• First up, weka, thank you very much for hosting me here at The Standard – it’s been a delightful experience and one I’d happily repeat if the opportunity presented 🙂
      In response to your question; I drew and drew when I was first yearning for a forest garden of my own; colourful maps in watercolour and pencil, swirling and sweeping, fanciful and mandala-like but to my amazement, they came into being as the first drone footage revealed and showed me that image-ination is everything and thought comes before action; in fact, action cannot help but follow thought *(so be careful what you wish for:-) For those who are visioning their own forest garden, I can tell you it will happen faster (and deeper) than you ever imagined and there’s no time better than now to start, if you’ve not already set out on that path.
      All satiated as I am with Christmas dinner and the conversations of whanau, I just want to say, (whisper more likely), it’s all about love. If that sounds flaky, blame it on the rosé. Happy New Year, everyone; don’t waste the opportunity to grasp the nettle 🙂

      • weka 2.1.1

        You’re welcome Robert, and thank-you! I learned a lot, and felt very affirmed in my own approaches to various things, gardening and politically. The conversations below the posts have been valuable too, great to see who is around and doing and thinking what. Would love to build on that if we can.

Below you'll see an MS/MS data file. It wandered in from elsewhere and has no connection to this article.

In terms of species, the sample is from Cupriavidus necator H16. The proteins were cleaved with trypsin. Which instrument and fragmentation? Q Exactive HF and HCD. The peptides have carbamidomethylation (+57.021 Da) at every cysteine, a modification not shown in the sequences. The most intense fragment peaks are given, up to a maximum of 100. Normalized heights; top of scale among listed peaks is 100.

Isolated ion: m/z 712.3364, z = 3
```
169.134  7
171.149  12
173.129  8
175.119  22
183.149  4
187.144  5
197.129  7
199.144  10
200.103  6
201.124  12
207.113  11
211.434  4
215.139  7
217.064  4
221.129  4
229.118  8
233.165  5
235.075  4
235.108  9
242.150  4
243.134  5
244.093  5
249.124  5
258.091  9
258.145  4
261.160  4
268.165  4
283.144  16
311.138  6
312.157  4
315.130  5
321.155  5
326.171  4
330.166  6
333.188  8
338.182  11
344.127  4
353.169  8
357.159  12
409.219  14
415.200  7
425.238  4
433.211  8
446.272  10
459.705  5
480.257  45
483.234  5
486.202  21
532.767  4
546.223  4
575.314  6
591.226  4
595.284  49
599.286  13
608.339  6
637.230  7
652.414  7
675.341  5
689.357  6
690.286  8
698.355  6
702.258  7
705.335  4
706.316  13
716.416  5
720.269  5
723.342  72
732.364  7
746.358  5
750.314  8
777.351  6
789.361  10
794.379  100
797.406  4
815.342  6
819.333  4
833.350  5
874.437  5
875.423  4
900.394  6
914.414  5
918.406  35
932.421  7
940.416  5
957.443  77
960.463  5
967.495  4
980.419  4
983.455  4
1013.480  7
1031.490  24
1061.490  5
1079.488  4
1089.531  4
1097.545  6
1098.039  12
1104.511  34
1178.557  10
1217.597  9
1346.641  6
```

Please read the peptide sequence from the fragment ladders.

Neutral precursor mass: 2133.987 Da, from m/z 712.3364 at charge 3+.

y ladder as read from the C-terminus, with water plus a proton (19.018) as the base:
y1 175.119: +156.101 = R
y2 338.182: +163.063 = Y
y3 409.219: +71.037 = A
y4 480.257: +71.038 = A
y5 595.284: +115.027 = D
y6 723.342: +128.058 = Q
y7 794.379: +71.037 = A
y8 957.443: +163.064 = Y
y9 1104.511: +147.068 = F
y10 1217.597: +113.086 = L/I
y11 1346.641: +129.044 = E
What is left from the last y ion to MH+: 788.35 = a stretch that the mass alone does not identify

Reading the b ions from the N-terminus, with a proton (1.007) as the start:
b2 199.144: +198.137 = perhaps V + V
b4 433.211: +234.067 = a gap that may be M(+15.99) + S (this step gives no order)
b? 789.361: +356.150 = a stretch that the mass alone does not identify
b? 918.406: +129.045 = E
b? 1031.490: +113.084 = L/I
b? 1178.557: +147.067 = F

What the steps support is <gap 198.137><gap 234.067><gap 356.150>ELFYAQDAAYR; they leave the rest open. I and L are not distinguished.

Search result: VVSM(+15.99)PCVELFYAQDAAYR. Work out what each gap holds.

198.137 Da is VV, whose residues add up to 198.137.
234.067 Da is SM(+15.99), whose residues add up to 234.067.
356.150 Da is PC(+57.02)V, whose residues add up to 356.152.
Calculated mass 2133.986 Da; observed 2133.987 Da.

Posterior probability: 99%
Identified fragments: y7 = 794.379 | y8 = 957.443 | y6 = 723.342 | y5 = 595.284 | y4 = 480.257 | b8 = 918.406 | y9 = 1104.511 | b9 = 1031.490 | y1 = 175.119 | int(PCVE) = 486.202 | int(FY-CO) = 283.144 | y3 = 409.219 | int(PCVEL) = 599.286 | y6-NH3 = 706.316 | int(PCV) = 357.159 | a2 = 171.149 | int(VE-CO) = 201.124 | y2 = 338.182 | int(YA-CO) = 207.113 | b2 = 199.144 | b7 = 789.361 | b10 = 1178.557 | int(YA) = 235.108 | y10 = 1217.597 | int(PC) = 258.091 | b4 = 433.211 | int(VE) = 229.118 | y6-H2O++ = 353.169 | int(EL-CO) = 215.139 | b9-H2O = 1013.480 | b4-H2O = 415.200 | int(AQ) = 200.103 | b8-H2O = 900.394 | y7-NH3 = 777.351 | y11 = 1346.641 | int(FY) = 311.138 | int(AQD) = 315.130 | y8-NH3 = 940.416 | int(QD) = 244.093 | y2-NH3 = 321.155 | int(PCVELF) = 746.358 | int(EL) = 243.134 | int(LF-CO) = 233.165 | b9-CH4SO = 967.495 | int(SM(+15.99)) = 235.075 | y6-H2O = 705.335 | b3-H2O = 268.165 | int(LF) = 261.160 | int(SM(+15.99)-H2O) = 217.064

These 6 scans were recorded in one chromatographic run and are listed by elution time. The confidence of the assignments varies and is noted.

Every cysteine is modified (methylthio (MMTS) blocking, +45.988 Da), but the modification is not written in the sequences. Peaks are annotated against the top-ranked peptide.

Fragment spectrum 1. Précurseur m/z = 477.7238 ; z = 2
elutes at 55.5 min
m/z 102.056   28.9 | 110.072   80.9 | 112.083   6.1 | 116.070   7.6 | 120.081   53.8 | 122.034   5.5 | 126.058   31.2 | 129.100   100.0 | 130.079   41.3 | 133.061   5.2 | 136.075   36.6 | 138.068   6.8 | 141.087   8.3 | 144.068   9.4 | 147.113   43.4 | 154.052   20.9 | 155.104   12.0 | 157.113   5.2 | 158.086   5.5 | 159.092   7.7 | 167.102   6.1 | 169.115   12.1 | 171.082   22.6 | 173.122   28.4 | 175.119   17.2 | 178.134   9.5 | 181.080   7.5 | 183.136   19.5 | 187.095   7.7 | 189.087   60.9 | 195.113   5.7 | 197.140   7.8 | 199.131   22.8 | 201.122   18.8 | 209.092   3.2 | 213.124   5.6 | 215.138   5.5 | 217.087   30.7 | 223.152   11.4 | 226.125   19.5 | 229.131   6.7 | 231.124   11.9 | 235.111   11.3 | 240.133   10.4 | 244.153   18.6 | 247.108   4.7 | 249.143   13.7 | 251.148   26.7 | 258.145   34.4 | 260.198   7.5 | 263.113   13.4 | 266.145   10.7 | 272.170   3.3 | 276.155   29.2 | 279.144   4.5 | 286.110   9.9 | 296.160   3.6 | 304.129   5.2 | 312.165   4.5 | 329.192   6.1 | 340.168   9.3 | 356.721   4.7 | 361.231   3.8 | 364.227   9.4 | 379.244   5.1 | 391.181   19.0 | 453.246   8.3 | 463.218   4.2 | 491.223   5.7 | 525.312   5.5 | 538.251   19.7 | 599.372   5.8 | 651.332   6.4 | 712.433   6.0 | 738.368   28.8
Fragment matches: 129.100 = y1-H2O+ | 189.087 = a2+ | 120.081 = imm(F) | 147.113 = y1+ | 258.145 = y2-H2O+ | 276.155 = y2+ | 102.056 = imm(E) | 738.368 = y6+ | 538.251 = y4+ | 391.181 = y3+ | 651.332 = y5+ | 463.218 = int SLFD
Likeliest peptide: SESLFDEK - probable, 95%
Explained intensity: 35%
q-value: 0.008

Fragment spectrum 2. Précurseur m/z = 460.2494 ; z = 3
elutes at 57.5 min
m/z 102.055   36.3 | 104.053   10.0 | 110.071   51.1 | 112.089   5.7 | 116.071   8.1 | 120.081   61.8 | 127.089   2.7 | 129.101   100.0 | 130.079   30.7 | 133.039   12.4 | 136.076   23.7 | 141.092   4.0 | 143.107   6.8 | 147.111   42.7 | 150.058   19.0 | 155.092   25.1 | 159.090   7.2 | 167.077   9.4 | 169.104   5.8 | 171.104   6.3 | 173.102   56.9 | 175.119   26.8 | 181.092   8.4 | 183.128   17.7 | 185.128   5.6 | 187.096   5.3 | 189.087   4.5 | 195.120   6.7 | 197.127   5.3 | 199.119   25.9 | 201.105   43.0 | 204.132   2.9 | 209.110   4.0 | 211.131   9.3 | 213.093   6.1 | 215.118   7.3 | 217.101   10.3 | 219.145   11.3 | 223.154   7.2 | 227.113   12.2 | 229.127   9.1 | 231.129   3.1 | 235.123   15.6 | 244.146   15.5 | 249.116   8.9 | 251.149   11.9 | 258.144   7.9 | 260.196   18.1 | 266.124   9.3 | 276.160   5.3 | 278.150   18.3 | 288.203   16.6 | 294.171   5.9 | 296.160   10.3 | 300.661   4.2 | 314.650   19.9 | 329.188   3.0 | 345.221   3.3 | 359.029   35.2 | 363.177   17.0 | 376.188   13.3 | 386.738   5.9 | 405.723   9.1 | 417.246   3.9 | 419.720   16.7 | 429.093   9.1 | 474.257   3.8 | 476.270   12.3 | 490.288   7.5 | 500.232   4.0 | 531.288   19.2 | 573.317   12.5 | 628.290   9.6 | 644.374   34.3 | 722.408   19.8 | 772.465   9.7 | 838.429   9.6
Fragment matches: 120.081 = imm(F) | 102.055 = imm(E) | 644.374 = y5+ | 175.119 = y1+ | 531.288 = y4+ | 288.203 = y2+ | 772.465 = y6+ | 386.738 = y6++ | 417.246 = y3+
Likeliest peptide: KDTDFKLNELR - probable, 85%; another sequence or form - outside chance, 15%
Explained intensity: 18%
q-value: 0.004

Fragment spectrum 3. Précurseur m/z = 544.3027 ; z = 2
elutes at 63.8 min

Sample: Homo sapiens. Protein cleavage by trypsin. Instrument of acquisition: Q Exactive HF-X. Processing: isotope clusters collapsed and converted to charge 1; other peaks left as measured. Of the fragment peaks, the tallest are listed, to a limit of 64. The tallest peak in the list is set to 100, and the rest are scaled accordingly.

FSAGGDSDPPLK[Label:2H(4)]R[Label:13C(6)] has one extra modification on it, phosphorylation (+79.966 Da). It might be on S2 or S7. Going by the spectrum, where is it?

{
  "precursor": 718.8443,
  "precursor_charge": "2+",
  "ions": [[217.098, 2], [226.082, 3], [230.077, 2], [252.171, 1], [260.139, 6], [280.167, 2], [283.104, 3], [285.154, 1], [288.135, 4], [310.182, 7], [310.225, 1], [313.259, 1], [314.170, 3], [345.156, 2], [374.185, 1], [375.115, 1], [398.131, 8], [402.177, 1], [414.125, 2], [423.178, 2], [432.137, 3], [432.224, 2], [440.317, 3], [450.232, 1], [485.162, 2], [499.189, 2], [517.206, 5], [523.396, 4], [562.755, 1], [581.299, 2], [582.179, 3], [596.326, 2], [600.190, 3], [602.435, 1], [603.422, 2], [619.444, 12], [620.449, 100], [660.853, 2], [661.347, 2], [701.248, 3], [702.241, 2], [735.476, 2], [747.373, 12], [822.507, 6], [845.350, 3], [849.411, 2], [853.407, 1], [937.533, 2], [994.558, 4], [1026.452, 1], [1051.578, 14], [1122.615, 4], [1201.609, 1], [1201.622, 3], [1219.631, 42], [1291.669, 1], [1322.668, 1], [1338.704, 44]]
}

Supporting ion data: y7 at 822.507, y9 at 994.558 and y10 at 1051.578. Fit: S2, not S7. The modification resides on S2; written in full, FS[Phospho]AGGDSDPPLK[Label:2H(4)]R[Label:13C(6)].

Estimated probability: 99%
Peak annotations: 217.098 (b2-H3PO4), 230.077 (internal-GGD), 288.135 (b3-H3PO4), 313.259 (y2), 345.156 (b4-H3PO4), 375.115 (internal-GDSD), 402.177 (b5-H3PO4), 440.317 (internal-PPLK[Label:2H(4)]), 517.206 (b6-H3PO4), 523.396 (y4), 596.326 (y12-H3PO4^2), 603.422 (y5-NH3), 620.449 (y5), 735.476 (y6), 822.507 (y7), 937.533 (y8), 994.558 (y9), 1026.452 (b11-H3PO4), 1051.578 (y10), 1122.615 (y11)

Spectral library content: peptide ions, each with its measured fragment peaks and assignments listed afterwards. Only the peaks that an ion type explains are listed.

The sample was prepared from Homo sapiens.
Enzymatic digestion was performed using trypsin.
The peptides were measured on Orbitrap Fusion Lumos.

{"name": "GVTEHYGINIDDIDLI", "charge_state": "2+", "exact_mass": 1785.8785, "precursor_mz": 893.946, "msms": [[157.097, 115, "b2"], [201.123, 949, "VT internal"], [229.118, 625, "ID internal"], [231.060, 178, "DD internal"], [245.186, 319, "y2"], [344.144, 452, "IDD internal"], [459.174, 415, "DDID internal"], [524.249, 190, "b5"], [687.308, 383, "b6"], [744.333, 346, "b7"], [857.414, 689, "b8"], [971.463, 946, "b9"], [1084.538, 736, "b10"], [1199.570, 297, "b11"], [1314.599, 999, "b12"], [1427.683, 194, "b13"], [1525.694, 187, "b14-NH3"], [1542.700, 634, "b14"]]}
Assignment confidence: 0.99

I understand your last paragraph 🙂 good on your for whispering it out oud, and I hope we can all get back to the garden so to speak.

  3. adam 3

    Thank you Robert, a utter joy to read.

  4. Thanks for reading my posts, garibaldi. Without readers, a writer is a tree, falling in a forest when no one’s around, etc… 🙂

  5. Thanks, garibaldi. It feels great to be read.

  6. Thanks for reading my stuff, garibaldi.

    • 3 responses! Looks a bit daft, but trust me, I’m grateful 🙂 – Nah, really, they didn’t appear when I pressed the “submit comment” button, so I kept re-writing.

  7. Molly 7

    Merry Christmas Robert. Have really enjoyed your series here at the Standard.

  8. Philj 8

    Thank you Robert. The world is a better place with your attitude and practical example.

  9. Thanks, Philj. I’m just starting to hit my straps here and expect really great things in the (near) future. Watch this space 🙂

  10. mauī 10

    Ok, quiz time. You’ve got an urban garden area infront of you full of invasive crocosmia, which has deep bulbs that are very hard to remove to stop it coming back. How do you get the area into a productive food garden as soon as possible? This is just a hypothetical situation, not to worry not a real world problem.

  11. Hi, mauī – those crocosmia corms are something else, aren’t they! Wikipedia says of them:
    ” The corms are unusual in forming vertical chains with the youngest at the top and oldest and largest buried most deeply in the soil.[citation needed] The roots of the lowermost corm in a chain are contractile roots and drag the corm deeper into the ground where conditions allow. The chains of corms are fragile and easily separated, a quality that has enabled some species to become invasive and difficult to control in the garden.”